Thursday, February 12, 2009

Where is the U.S.-Russia Relatioship Headed?

Gave my two cents to Radio Free Europe / Radio Liberty on the trajectory of U.S.-Russia relations after Manas and Munich. Brian Whitmore also integrated comments from Paul Saunders, Andrei Piontkowski and Sergei Rogov into his analysis piece.

Comments welcomed.

"I think that almost any American president will have to reject that logic, because that is not the way that we like to think about the world working," says Paul Saunders, executive director of the Nixon Center think tank in Washington. "At the same time though, on a practical level it will be very difficult to do what we need to do in that region if Moscow is hostile."

I guess that means that the blockade against Cuba will be ending sometime soon.
Well, isn't Obama going to do that?
Chris Goldsmith ...

The passage you quote is indeed revealing.

It is I think precisely the 'way we like to think about the world working' which is the central problem with American geopolitical strategy. In recent years, it has been based upon the premises that the United States is 1. omnipotent, and 2. uniquely virtuous.

The assumption of omnipotence means that American policymakers commonly take it as self-evident that they can get their way on everything -- can prevent Iran acquiring nuclear weapons, ensure that Afghanistan does not become a safe haven for jihadists, and incorporate Georgia and the Ukraine in NATO, etc etc.

A central prerequisite of effective strategy is working out the relative priorities of objectives, and the trade-offs between them -- the assumption of omnipotence makes this difficult.

Meanwhile, the assumption that the United States is uniquely virtuous is liable to slide over into the assumption that other societies cannot have legitimate interests in conflict with the United States. Accordingly the reconciliation of interests through bargaining and compromise can easily become rather difficult -- look at U.S. negotiating positions with Iran, for example.

It also leads easily to a propensity to demonise adversaries -- after all, if one's will is akin to that of God, then any opposition to that will is naturally to be seen as satanic. This does not make for an effective assessment of how other states are likely to behave.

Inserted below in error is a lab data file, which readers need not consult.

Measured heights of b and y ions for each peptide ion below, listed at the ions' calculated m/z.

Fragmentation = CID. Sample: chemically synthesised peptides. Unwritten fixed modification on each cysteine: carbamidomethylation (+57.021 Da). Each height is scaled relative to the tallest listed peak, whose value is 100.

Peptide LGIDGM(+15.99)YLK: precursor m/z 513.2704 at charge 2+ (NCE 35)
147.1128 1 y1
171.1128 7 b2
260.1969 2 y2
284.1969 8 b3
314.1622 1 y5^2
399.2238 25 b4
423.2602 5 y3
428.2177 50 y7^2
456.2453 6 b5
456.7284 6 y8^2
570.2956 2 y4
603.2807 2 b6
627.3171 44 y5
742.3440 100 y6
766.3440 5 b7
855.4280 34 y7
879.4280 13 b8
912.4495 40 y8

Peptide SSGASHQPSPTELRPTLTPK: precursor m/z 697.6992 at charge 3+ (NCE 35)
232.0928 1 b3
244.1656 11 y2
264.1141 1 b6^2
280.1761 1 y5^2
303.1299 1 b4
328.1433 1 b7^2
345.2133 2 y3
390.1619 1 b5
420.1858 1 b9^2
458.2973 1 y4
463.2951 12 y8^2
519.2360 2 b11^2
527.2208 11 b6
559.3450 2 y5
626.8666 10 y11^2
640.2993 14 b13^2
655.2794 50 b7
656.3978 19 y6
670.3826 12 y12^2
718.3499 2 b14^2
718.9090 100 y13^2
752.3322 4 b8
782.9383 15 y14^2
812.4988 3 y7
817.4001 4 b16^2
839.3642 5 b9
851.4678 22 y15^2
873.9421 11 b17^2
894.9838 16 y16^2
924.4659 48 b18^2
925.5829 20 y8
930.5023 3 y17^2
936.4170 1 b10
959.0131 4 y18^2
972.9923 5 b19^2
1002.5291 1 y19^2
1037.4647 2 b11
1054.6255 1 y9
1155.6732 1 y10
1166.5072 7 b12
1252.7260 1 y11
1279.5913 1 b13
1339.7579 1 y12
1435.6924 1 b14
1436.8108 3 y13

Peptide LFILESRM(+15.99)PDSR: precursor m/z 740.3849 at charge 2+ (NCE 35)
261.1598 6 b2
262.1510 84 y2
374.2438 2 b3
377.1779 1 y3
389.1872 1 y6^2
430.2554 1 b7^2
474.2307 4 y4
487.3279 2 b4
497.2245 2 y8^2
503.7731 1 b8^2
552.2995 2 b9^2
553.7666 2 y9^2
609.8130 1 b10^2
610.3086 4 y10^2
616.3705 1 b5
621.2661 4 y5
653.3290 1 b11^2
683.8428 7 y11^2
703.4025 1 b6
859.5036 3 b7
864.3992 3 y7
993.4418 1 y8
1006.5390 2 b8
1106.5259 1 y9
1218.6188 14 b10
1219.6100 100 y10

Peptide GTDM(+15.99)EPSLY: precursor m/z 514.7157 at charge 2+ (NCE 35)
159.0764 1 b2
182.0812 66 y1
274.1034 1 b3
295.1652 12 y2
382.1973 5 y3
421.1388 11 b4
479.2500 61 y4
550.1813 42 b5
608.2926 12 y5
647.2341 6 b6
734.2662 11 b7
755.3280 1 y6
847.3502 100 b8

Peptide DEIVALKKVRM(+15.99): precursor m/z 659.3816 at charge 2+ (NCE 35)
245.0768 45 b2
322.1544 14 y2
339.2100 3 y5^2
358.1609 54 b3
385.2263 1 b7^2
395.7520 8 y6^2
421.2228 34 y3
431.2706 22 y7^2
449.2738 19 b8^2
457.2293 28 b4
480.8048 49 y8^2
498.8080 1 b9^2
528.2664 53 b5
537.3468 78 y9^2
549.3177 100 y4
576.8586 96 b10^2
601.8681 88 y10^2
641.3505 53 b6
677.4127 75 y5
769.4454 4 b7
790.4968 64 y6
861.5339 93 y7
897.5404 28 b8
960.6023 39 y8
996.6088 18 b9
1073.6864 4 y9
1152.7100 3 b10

Perhaps if American strategists thought a little about how to make things work 'on a practical level' and a little less about how they 'like to think about the world working', U.S. foreign policy might be rather more successful than it has been over the past few years. It might also help if they took a rather more modest view of what they 'need to do' in Central Asia, as indeed in other regions.

On a more practical and modest view Russia -- as also Iran -- is a country with which the United States has some interests and views in conflict, some common, and some complementary. Moreover, it would also lead to a realisation that its actual conflicts of interest with Russia are hardly of transcendent significance, in relation to other problems it faces.

With multiple crises facing the United States in the Islamic world, in addition to the small matter of a global economic crisis, what is the point in rotting up relations with Russia in support of an unattainable goal of preventing that country having any influence in its 'near abroad'?
Dear David Habakkuk,

What you described is a remarkably accurate description of the problem that Russia and the US (and the entire world) are dealing with. Thank you!

Piontkowski is one of RFE/Liberty's pet Russians, his credentials as an expert are highly dubious. Such people have done a lot of real harm. Good that this time he isn't much more than an awkward addition to a reasonably solid selection of opinions.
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